Curator’s Choice: Group Africain Carnival Troupe at Nottingham Contemporary

Leah Gordon interviewed by Mark Sheerin | 25 October 2012
Coluor photo of a curator standing in front of a folk art painting
Curator Gordon in front of Bigaud's painting© Culture24

Curator’s Choice: In their own words… Artist and co-curator Leah Gordon gives Culture24 the background of a 1951 Wilson Bigaud painting in Kafou: Haiti, Art and Vodou.

“This is a painting by Wilson Bigaud. Bigaud does paintings that represent vodou but he's also a social documenter, almost like a painted photojournalist of the time. This is representing Haitian carnival which takes place every year from the Sunday leading up to Mardi Gras every year.

I don't know which town this is supposed to be in, but it does look like a very typical small Haitian town. These are not the sort of houses you get in the city; these are small Haitian houses with a bit of a veranda and a walkway in front.

In the haitian carnival you have the mask which is the déguisement. It's a very, very big thing and carnival is very different from, say, Rio. It's not got all the feathers and sequins and the spectacle and it doesn't even really have the parade.

Different groups have different sets of costumes and then they all set off at different times. Sometimes when you're trying to photograph it, you think ‘Oh, I've got the wrong day’, and then you go round a corner and you come across a donkey which seems to be wearing trousers and talking on a mobile phone and you know you've got it again.

They all set off from their neighbourhood and meander around, so it's like a carnival of flâneurs. This one troupe is called the Indiens and often whenever you see the troupe of indiens you get small skirts. strange shaped spears (often made out of papier-mâché).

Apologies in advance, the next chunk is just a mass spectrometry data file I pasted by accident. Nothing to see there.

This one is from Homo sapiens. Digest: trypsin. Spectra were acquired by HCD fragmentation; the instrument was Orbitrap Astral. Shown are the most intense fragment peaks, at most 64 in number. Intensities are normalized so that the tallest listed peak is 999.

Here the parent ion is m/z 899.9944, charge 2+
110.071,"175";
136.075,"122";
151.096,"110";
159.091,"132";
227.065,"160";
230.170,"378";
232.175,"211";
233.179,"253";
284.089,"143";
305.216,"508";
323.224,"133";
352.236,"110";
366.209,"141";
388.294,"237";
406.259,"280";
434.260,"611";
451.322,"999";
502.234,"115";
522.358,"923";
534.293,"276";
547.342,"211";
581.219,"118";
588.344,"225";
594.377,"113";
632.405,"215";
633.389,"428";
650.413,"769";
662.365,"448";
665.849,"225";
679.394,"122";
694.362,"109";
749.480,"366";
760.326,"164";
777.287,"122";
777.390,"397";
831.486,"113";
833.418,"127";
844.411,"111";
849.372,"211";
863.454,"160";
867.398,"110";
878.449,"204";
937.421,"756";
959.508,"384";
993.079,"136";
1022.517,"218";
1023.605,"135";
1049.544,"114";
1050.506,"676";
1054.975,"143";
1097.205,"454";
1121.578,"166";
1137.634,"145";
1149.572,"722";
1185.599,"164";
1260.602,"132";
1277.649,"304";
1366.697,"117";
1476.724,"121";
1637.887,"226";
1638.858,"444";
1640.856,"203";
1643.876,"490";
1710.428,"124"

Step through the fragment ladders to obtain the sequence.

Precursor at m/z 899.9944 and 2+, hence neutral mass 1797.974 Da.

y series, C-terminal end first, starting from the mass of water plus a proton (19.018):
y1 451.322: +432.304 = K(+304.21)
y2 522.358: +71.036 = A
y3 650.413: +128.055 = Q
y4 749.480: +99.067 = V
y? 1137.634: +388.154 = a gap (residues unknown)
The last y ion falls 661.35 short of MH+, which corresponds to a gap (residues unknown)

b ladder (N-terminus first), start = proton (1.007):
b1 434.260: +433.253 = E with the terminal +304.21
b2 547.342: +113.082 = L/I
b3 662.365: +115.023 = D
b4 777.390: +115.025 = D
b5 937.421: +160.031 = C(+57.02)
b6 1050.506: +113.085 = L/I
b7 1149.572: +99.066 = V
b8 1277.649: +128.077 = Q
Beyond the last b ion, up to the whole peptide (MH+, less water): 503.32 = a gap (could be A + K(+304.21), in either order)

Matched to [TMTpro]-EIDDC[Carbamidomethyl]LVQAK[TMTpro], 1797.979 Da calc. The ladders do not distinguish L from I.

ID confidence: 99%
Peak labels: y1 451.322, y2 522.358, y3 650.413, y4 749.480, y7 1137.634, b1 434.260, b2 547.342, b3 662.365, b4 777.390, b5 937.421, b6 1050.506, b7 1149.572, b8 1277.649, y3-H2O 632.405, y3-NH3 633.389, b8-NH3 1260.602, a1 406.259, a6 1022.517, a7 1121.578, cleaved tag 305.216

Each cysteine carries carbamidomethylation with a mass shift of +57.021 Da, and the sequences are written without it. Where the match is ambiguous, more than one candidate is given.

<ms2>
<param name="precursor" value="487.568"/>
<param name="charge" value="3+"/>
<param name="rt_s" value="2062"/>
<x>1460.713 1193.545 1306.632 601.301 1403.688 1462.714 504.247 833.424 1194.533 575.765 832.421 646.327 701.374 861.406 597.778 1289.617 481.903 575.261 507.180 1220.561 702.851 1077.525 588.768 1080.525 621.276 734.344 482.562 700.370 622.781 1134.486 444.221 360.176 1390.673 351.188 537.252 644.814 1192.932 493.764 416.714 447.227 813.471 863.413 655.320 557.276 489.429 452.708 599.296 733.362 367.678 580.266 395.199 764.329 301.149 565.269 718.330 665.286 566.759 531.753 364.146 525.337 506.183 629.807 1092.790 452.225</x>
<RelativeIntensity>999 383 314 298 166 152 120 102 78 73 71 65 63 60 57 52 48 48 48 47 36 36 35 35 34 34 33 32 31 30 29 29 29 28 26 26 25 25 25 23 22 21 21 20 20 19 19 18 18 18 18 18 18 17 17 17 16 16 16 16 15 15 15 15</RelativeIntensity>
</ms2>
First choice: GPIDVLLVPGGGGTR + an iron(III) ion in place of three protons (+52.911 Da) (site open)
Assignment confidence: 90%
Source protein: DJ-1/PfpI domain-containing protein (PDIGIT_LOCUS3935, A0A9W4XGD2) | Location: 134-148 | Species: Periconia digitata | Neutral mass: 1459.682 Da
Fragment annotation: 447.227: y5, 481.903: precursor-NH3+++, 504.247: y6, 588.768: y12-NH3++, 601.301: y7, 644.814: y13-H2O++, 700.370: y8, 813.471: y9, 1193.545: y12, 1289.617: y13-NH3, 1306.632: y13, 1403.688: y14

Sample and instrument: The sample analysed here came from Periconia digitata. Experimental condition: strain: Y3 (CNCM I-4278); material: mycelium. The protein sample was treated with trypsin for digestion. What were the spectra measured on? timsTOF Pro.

This is interesting because it says here African Carnival, but they are representing the Taino indians who came before them. Even the name Haiti comes from the Taino language. It seems prevalent among Haitian culture, after the revolution, to remember the indigenous tribes that died before them at the hands of the Spanish.

What’s quite interesting is that you've got a member of the police sitting there watching, you have an old couple, a child running to see it, but finally right at the back you've got this one figure, Baron Samedi.

He's jaunty in one way; his hat is at a tilt. But in another way this is supposed to recall the fact that even though people are enjoying themselves he is also the grim reaper and his appearance is to say that even at carnival there will be deaths and the implication is that someone in this painting will die before carnival ends.

Wilson Bigaud was an early artist who was with the Centre d'Art some of his paintings were acquired  by MoMA as well. He was involved in a big project to paint murals in Sainte-Trinité cathedral, the Episcopalian cathedral.

The story behind that is first they were commissioned for the Catholic cathedral, but because a lot of the Haitian artists involved in the Centre d'Art were vodou priests and were open vodou celebrants, the Catholic church refused to let them paint.

It was actually said of Wilson Bigaud that the task exerted huge mental pressure on him. You've got his Last Supper in there, and that's got everyone being black, which was very radical at the time. You have quite a lot of the stories from the bible, but you have vodou drums in there you've got the setting (rather than being in the Middle East you've got a Haitian environment)

It seems as if Bigaud found a really big disconnect for him trying to paint a biblical scene and trying to bring his knowledge of Haitian culture and that pressure was too great. He did have a nervous breakdown, you know. He didn't paint for the next five years.”
  • Kafou: Haiti, Art and Vodou runs at Nottingham Contemporary until January 6 2013.
Visit Mark Sheerin’s contemporary art blog and follow him on Twitter.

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